Senate Intelligence Committee Examines Controversial Patriot Act Expansion Bill; Closed Door Vote to Be Held This Week

May 24, 2005 12:00 am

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WASHINGTON – The Senate Select Committee on Intelligence met today to consider legislation that would reauthorize – and expand – the Patriot Act. The American Civil Liberties Union denounced attempts to expand, rather than critically review and reform, the controversial provisions set to expire at the end of the year. A proposal to make the law’s most controversial provisions permanent, and to expand it by allowing FBI agents issue their own search orders with no advance court approval, will likely be voted on in secret Thursday.

“Now is the time to bring the Patriot Act in line with the Constitution – not expand it,” said Lisa Graves, ACLU Senior Counsel for Legislative Strategy. “Concerned citizens from across the political spectrum have spoken out against the Patriot Act’s secrecy: many provisions are implemented secretly, and the government has kept secret key information on how these extraordinary powers are being used. Now, some lawmakers are trying to keep debate and votes on legislation to reauthorize and expand the Patriot Act secret as well.”

The bill would grant so-called “administrative subpoena” authority to the FBI, letting the bureau write and approve its own search orders for any tangible thing it deems relevant to an intelligence investigation without approval. This power would let agents seize personal records from medical facilities, libraries, hotels, gun dealers, banks and any other business, without having to appear before a judge, and without any evidence that the people whose records are swept in are involved in any criminal activity.

The proposal would also give the FBI broad new powers to track people’s mail in intelligence inquiries. It would force postal workers to disclose the name, address and other information appearing on envelopes delivered to or from people designated by the FBI, without any meaningful protections.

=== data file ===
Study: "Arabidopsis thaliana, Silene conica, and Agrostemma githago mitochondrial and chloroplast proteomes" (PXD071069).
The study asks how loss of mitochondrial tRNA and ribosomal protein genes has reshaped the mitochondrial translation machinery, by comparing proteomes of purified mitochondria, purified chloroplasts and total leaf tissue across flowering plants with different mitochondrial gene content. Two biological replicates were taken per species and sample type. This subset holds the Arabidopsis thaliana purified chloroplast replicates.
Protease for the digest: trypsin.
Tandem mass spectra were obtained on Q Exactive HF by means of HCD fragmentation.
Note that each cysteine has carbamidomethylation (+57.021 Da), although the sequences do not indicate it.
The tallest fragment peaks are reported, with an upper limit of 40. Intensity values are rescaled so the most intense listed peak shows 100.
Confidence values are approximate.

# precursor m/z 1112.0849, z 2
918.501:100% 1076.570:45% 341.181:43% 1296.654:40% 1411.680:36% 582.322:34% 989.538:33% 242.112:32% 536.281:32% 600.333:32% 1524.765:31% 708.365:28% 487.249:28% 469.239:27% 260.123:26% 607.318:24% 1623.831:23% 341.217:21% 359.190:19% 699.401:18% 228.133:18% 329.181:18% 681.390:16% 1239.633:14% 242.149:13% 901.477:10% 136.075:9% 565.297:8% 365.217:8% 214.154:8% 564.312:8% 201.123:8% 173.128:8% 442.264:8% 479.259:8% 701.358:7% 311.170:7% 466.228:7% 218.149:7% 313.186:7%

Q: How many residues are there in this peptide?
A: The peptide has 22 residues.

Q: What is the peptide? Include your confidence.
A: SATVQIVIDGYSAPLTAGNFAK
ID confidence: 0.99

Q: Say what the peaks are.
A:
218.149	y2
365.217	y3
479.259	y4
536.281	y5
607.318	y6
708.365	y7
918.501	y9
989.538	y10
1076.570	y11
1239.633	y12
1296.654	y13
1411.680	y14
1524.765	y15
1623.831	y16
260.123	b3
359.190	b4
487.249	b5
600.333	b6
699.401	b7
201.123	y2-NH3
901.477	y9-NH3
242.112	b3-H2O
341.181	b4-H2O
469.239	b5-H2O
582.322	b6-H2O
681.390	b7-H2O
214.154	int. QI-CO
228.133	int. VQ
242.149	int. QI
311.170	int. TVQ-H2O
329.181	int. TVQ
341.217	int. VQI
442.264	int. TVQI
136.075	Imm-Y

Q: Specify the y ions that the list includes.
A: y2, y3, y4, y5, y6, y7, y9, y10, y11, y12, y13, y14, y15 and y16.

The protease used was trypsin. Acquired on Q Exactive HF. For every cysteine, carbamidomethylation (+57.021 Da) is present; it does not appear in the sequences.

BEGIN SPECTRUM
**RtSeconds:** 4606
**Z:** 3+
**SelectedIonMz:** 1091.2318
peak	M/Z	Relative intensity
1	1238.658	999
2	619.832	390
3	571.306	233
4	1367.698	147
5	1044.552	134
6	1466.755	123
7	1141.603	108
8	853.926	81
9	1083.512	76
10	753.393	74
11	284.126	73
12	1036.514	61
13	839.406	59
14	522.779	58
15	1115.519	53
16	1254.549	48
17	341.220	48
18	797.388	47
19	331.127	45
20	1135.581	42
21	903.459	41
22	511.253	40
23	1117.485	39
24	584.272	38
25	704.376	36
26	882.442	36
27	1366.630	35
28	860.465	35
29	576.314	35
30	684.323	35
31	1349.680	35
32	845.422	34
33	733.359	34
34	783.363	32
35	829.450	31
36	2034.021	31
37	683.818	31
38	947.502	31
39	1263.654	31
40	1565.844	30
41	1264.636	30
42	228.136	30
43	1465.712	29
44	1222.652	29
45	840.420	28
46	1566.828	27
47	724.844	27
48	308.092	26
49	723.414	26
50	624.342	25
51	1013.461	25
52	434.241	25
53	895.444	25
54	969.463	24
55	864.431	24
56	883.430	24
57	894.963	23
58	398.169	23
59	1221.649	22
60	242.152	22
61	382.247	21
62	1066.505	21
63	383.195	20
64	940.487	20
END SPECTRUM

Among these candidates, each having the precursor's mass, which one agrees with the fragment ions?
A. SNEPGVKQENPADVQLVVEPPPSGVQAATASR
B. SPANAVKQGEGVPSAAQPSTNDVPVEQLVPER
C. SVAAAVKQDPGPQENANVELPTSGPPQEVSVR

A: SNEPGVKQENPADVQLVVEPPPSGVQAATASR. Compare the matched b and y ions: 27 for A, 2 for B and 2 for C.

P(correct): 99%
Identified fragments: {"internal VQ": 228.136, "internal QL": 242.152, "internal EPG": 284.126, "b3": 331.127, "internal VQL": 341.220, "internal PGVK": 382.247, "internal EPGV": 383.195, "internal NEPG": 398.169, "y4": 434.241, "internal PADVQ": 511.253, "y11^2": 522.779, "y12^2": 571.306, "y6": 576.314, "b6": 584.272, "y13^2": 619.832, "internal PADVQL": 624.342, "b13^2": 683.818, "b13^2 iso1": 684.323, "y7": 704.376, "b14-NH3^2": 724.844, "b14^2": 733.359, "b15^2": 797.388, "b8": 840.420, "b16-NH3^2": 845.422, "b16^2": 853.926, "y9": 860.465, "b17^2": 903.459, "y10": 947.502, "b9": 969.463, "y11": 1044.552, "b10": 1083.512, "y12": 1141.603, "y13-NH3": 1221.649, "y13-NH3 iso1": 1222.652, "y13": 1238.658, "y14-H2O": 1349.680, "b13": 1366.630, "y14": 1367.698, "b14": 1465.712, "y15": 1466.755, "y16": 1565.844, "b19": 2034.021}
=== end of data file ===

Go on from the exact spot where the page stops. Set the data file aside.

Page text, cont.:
The bill would permit secret Foreign Intelligence Surveillance Act searches and surveillance for the sole purpose of criminal prosecution for certain crimes, such as terrorism and espionage, allowing searches to proceed without following the requirements of the Fourth Amendment to the Constitution. FISA searches were designed to be used a tool in intelligence gathering investigations, so they are held to lower evidentiary standards than criminal investigations.

Without limits on how the powers can be used, the proposed legislation creates the very real possibility that FISA will now be used to conduct searches and seizures in criminal investigations without probable cause that a crime has been committed, the ACLU said. In other words, it will let law enforcement do an end run around the Constitution.

The ACLU also noted that the proposed legislation would remove the one safeguard in place against using FISA warrants recklessly. Currently, FISA warrants cannot be issued against Americans when the investigation is “conducted solely upon the basis of activities protected by the first amendment to the Constitution.” The proposed legislation would amend that limited protection so that FISA records searches can be conducted solely based on First Amendment activities so long as the investigation as a whole is not based solely on constitutionally protected activity.

“Protecting America also means protecting our Constitution,” Graves said. “If adopted, these broad new powers would sidestep time-honored checks and balances. Lawmakers should hold an open process, and reject this reckless disregard for the Fourth Amendment, which protects the liberty and privacy of all Americans.”

For more on the ACLU’s concerns with the proposed legislation:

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